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  • dad dancing
    nounBRITISHinformal
    awkward or unfashionable dancing to pop music, as characteristically performed by middle-aged or older men.
    "for optimum embarrassment of offspring, dad dancing is best performed to REM's Shiny Happy People"
    Jo Bowyer
    Chartered Physiotherapist Registered Osteopath.
    "Out beyond ideas of wrongdoing and rightdoing,there is a field. I'll meet you there." Rumi

    Comment


    • Originally posted by Blaise
      ballet
      dad ^ dancing.

      Gives you an idea of how I looked...
      I find that difficult to believe Blaise. The thing about dad dancing is that it causes maximum discomfort to everyone except the offender(s)
      Jo Bowyer
      Chartered Physiotherapist Registered Osteopath.
      "Out beyond ideas of wrongdoing and rightdoing,there is a field. I'll meet you there." Rumi

      Comment


      • Jo,

        Dad dancing is an excellent way to embarrass your children. I would know both as an offender and offendee.

        Something else I've heard: "I do some improv in order to relieve the pain from ballet."

        Do you suppose that there might be a lesson in there?
        Barrett L. Dorko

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        • Someone has put together this collection of proponents of the noble art. The first example has an infant seated in a high chair to the left of frame.

          http://dancingdads.tumblr.com/
          Jo Bowyer
          Chartered Physiotherapist Registered Osteopath.
          "Out beyond ideas of wrongdoing and rightdoing,there is a field. I'll meet you there." Rumi

          Comment


          • I apologize for not responding sooner, no computers or phones allowed in a turkey blind.

            In regards to conscious volitional movement: After screening a pt for red flags and assessing how they move. I assure them that moving will not hurt them and then we work on easing into the painful motions or should I say fearful motions. I do this with a patient and ask them to be aware and conscious of the movement to promote understanding and self-resolution, Barrett does this but states he allows the patient's (sub/unconscious/instincts) to guide them. Thats where we differ.

            At the end of a session; if I told my patient you feel better because i removed cultural barriers to your own instinctual movement generated at a subconscious level in your brain, by interacting with your system through touch in a non-coercive manner, I'd have some confused skeptical patients.

            Does the debate come down to the question Do we have knowledge in regrads to how a patient should move through training, research, education to help resolve pain. Or Does the patient have the knowledge at a sub/unconscious level to resolve pain, that happens to be culturally suppressed? I'd argue that they have fear because of the unknown, we address this through education, guided conscious movements, not by removing culturally suppressed ideomotion.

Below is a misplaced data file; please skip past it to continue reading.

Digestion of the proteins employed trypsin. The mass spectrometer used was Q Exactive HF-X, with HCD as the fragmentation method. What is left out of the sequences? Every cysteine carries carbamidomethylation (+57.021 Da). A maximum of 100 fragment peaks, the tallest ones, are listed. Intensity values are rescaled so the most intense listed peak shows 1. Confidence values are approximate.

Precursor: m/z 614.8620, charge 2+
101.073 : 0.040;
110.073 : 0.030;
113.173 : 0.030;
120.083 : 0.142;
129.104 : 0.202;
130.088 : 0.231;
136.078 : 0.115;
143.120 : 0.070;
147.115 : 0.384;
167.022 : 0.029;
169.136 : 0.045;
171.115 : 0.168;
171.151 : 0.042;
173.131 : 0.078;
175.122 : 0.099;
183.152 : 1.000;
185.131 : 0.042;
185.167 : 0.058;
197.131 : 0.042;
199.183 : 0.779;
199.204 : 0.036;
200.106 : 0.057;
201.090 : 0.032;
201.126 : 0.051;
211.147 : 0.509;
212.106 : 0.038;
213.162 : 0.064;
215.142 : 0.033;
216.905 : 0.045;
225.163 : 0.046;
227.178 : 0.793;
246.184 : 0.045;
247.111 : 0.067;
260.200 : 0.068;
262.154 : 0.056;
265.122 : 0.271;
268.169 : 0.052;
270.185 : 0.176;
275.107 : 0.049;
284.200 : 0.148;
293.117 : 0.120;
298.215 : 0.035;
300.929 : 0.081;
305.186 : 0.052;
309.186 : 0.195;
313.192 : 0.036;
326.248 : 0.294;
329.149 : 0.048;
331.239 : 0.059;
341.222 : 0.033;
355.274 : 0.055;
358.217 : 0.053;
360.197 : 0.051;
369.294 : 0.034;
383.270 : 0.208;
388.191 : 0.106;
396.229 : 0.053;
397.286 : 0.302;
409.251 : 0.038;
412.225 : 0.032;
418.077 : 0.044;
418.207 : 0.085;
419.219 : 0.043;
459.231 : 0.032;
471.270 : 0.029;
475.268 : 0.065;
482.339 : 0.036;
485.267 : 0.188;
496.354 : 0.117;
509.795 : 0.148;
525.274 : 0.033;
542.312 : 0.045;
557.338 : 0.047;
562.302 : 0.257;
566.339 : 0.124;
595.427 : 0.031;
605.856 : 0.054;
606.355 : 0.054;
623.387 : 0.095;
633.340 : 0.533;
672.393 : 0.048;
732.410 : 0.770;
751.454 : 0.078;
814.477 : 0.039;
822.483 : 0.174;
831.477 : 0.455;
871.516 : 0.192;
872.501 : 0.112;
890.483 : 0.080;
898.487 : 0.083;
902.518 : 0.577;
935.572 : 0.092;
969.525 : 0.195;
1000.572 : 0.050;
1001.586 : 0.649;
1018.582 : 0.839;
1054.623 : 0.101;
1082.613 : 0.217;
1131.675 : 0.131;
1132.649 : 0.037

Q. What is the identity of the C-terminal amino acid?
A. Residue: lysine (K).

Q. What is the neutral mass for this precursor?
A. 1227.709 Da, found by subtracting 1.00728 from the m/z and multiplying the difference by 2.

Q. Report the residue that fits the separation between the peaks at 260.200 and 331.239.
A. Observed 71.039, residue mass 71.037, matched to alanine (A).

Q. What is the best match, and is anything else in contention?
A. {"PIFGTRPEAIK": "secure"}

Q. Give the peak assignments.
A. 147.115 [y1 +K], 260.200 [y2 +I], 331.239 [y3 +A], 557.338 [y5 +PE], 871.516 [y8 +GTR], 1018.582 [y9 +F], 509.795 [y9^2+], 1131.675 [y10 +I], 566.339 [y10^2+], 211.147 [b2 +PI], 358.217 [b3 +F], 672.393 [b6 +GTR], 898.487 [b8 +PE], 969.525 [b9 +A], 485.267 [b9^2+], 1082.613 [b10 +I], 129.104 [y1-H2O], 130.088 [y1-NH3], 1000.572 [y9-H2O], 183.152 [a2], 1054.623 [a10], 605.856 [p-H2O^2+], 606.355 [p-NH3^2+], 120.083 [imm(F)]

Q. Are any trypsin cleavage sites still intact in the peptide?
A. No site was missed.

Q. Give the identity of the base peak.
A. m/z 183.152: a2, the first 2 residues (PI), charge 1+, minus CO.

Comment


            • Thanks Josh.
              At the end of a session; if I told my patient you feel better because i removed cultural barriers to your own instinctual movement generated at a subconscious level in your brain, by interacting with your system through touch in a non-coercive manner, I'd have some confused skeptical patients.
              First of all, I do not think I would ever say anything with that kind of certainty anymore. All I will tell a patient, is that when they feel relief (either immediate or later) it is thanks to their own nervous system's processing of all inputs.

              I'd argue that they have fear because of the unknown, we address this through education, guided conscious movements, not by removing culturally suppressed ideomotion.
              It is not a case of "either/or". Again you imply that education is NOT part of SC.

              The explanation should never be more than: a reduction of pain may be because of a change in mechanical nociception, reducing fear, deep understanding of the neurophysiology of pain, instinctive movement, validation of the complaint andsoforth.
              Maybe they just like Barrett's tie, or the view from clinic windows.

              Our own explanation inside our head can be much more detailed.

              BTW, "how a patient should move" is not something anyone can know - that patient in front of you is simply unique. There is no ideal or "proper" movement in this context.